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Funded Studies

Restrain FGF20 by miRNA: Lowering the Risk to Parkinson's Disease

The variations in FGF20 gene play important roles in developing Parkinson’s disease. Recently, we found such a genetic variation in FGF20 gene strongly associated with PD. That specific genetic variation causes more synthesized FGF20 protein in human brain and further induces alpha-synuclein over production-a well-known causative factor in familial form PD. This proposed study is designed to explore the inhibition of FGF20 and its biological function by microRNA.
Project Description:
We will design two versions of microRNA precursors; wild type and genetically modified. The modified microRNA will completely match that risk genetic variation in order to inhibit FGF20 synthesis in human cells. We can directly incubate human fibroblast cells with microRNAs to test their effects. For their long-term effects, we plan to deliver those modified miRNA by biological vehicles as an initial gene therapy in the cell model. We will use two different technologies to minitor FGF20 protein level in those cell models.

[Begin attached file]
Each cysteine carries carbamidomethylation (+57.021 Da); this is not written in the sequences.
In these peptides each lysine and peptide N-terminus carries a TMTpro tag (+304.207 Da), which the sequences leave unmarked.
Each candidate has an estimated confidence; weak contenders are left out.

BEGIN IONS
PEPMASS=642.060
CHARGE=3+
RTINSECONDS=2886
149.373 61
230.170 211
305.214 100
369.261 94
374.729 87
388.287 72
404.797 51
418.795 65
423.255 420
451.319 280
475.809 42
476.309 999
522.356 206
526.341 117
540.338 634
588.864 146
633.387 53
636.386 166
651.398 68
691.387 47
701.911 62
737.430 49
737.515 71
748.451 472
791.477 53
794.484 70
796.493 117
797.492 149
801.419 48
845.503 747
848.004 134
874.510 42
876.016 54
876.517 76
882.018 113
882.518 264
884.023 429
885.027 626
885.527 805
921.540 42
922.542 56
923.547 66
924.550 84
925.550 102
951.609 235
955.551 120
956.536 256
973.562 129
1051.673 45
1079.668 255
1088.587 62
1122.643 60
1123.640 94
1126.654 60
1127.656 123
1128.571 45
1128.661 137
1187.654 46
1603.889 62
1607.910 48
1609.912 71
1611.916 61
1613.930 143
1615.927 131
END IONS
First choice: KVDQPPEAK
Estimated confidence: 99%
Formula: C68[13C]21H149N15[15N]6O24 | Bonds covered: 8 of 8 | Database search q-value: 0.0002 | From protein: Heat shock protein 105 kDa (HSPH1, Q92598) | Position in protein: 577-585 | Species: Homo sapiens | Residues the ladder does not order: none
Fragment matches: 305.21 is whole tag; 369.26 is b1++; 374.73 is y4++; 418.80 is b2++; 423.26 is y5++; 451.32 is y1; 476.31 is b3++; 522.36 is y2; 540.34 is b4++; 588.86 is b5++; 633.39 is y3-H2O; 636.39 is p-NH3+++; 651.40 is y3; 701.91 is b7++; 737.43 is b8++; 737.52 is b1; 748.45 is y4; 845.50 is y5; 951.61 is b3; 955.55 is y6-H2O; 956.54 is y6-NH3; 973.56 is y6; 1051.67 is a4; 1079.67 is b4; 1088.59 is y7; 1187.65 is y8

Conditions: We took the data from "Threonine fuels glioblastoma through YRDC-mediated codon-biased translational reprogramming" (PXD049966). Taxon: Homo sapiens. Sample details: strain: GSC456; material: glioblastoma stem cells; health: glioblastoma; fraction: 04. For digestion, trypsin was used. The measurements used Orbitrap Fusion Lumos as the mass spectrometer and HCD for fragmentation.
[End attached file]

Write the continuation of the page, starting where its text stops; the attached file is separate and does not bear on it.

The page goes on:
We also plan to test the correlation of FGF20 and the PD hall marker in human brain. The molecular mechanism by which FGF20 causes alpha-synulcein over production is included in this project too.
Relevance to Diagnosis/Treatment of Parkinson’s Disease:
Due to the genetic variations, the effect of conventional medication varies considerably among PD patients. This study may help to develop a new treatment for PD patients carrying FGF20 gene risk variations. The delivery of genetically modified microRNA can be an effective way to decrease the risk to PD and as a potential new treatment to inhibit FGF20 synthesis, hence blocking its pathway leading to PD.
Anticipated Outcome:
To our knowledge, this study is the first of its kind to explore if microRNA can be used as a potential therapeutic tool. We expect that genetically modified miR-433 can reinstate its biological function to repress FGF20 synthesis and inhibit alpha-synuclein over production and aggregation, therefore lay the bases for the future gene therapy in animal model and patients.

Final Outcome

Dr. Wang found suggestive data that an individual’s FGF20 allele genotype influences levels of alpha-synuclein in postmortem brain tissue. However, limited numbers of brain samples made the finding difficult to confirm. Cell culture studies also indicated that FGF20 can increase expression of tyrosine hydroxylase and alpha-synuclein.


  • Gaofeng Wang, PhD

    Miami, FL United States

  • Jeffery M. Vance, MD, PhD

    Miami, FL United States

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